Geometry and Measurement Conversions Study Guide
Find practice problems and solutions for these concepts at Geometry and Measurement Conversions Practice Problems.
What's Around The Bend
- Classifying Triangles
- Classifying Quadrilaterals
- Pythagorean Theorem
- Measurement Conversions
Plane figures are two-dimensional objects that reside on a plane. You can think of a plane like a sheet of paper that extends forever in all directions. Special figures are called polygons, several of which are defined here.
Fuel for Thought
Some important words to know:
Polygons are made up of angles and line segments called sides. Each angle is made up of two sides, and the point at which they meet is called the vertex.
Triangles are three-sided polygons. Triangles are classified, or grouped, in two different ways. One classification distinguishes by the sides, and another by the angles. For a triangle, you can have all three sides congruent (equal measure), two sides congruent, or no sides congruent.
In triangle figures, the little box drawn inside an angle stands for a right angle (90°). Here is the classification for triangles when grouped by angle:
Note that even though right triangles and obtuse triangles each have two acute angles, their classification is not affected by these angles. Acute triangles have all THREE acute angles.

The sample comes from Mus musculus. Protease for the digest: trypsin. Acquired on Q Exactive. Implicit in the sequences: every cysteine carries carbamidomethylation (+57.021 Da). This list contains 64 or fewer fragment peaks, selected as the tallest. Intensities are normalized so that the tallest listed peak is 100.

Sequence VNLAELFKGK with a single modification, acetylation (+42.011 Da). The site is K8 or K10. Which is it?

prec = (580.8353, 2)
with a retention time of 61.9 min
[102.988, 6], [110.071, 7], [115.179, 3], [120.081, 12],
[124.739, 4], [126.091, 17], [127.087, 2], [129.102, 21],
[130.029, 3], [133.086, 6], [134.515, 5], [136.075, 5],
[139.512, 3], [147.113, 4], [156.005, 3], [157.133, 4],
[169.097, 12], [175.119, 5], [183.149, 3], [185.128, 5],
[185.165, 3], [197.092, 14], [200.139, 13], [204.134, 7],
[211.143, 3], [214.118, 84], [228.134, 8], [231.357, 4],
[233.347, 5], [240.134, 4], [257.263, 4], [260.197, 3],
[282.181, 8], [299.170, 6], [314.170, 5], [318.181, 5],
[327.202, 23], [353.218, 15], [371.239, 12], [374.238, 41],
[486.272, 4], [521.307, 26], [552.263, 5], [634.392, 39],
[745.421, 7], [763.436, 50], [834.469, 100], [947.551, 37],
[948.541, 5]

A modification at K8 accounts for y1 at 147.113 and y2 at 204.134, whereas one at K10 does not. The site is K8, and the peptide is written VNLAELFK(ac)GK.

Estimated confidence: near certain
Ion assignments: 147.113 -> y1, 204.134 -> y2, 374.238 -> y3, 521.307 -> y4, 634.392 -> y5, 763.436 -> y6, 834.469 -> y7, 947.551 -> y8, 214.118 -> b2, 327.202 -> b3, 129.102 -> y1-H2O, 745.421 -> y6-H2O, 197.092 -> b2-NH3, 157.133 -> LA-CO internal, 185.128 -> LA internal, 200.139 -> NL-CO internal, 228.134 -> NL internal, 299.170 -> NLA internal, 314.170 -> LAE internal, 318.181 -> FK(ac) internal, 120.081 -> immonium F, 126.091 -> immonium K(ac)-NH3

Four-sided polygons are called quadrilaterals, and like triangles, there are classifications for quadrilaterals.
A quadrilateral with one pair of parallel sides (bases) is called a trapezoid. In an isosceles trapezoid, the sides that are not bases are congruent. Because the parallel bases are not the same length in a trapezoid, we call these bases b1 and b2.
A quadrilateral with two pairs of parallel sides is called a parallelogram.
The two sets of opposite sides that are parallel are congruent in a parallelogram, as shown in the figure:
Parallelograms are broken down into further subgroups.
A rectangle is a parallelogram with four right angles.
A rhombus is a parallelogram with four congruent sides.
A square is a parallelogram with both four right angles and four congruent sides.
Perimeter is the measure AROUND a polygon. Perimeter is an addition concept; it is a linear, one-dimensional measurement.
To find the perimeter of a polygon, add up all of the lengths of the sides of the figure. Be sure to name the units.
For a rectangle, perimeter can be found using the formula P = 2l + 2w, where P is the perimeter, l is the length, and w is the width.
For a square, or any rhombus, the perimeter can be found by P = 4s, where P is the perimeter and s is the length of one of the sides.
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